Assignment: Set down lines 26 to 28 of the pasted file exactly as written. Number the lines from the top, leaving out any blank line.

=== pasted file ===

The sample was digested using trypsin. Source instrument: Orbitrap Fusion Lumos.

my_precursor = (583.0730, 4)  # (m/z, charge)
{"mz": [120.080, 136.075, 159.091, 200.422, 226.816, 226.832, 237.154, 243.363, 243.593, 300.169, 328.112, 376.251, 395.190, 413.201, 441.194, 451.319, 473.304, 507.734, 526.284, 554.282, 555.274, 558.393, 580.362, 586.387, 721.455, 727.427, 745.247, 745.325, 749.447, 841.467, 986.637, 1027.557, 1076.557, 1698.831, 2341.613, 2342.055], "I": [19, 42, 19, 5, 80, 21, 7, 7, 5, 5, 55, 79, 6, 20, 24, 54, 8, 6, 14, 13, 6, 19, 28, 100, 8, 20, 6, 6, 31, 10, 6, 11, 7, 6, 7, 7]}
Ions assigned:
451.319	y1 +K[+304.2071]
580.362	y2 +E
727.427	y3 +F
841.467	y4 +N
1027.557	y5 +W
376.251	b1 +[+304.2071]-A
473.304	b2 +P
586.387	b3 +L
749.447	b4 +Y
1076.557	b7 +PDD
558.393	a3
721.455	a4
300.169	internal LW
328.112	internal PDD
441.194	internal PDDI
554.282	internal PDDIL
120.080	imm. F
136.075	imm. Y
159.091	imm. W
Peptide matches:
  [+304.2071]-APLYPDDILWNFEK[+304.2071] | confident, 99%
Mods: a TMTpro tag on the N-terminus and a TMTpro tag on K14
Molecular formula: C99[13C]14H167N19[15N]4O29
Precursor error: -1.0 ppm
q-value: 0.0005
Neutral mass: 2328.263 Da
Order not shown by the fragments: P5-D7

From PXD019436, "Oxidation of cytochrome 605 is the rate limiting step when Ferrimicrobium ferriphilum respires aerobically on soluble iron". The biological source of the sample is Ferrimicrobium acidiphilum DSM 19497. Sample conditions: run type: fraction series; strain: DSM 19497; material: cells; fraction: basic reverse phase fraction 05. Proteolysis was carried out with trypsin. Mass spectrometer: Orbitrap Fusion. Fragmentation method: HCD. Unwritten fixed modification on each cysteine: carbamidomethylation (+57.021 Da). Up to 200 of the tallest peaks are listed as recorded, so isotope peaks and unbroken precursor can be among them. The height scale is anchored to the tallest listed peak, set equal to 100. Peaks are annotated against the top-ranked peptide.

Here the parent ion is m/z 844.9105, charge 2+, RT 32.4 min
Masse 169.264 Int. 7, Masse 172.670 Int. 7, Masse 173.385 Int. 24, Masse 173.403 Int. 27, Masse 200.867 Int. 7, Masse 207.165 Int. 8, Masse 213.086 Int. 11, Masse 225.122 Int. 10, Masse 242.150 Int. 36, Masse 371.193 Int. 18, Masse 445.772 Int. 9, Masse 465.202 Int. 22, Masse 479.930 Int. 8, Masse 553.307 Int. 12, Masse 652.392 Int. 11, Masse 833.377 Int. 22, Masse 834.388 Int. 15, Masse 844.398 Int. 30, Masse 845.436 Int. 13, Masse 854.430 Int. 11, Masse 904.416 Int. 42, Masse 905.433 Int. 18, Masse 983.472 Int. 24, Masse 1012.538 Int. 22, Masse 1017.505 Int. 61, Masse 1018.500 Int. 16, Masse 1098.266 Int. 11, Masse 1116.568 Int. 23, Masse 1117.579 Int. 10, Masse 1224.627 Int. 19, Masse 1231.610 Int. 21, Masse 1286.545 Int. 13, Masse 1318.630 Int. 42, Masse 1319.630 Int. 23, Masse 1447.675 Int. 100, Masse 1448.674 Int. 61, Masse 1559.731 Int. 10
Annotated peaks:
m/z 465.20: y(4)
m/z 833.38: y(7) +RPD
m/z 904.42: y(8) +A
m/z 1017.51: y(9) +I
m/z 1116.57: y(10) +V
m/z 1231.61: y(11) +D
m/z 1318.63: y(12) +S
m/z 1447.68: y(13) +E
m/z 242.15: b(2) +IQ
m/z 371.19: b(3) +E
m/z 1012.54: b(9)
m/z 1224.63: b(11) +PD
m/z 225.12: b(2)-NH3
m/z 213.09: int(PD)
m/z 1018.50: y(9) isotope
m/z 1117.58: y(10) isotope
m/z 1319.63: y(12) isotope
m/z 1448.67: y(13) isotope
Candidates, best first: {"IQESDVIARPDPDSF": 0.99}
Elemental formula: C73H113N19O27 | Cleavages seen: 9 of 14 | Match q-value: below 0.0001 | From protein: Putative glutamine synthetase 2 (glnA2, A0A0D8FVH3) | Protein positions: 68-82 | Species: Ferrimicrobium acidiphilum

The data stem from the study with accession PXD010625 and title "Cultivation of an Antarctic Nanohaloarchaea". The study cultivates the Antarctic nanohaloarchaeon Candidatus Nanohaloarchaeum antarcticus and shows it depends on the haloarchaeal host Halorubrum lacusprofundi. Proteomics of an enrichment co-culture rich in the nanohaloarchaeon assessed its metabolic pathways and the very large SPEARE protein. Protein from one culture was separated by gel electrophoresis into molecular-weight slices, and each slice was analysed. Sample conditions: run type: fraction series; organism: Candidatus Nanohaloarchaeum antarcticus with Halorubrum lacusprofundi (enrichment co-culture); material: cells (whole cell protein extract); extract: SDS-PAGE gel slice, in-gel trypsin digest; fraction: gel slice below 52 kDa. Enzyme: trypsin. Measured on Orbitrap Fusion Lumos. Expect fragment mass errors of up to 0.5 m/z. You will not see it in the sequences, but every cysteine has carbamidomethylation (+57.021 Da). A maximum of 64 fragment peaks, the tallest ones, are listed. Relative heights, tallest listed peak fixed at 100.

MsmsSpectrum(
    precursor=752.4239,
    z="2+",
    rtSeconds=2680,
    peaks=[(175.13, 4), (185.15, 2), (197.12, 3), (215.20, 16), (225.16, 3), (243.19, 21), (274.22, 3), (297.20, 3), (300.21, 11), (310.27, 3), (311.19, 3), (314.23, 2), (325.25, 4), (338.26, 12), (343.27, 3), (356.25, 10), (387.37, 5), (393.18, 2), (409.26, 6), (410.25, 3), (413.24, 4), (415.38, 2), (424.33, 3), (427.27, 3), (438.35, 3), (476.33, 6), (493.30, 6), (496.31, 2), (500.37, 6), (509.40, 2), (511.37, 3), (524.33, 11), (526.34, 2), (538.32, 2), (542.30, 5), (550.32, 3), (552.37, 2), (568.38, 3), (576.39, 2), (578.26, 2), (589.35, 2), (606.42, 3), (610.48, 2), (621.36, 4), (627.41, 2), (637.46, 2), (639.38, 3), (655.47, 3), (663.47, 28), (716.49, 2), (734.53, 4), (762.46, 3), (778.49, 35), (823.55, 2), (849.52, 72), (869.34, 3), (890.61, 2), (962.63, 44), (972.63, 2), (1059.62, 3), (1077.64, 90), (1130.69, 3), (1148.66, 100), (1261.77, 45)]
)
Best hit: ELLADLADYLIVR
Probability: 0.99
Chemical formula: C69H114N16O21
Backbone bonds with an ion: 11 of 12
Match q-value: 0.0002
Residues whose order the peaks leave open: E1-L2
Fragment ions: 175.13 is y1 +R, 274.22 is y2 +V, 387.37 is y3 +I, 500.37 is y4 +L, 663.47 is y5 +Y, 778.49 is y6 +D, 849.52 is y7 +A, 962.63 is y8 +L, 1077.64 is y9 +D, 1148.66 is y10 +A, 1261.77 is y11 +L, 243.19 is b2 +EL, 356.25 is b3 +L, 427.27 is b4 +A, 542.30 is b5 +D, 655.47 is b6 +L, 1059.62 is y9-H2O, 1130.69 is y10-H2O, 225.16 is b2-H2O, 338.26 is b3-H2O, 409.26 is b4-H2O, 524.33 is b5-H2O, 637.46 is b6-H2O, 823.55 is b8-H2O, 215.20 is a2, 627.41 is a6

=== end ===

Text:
Mods: a TMTpro tag on the N-terminus and a TMTpro tag on K14
Molecular formula: C99[13C]14H167N19[15N]4O29
Precursor error: -1.0 ppm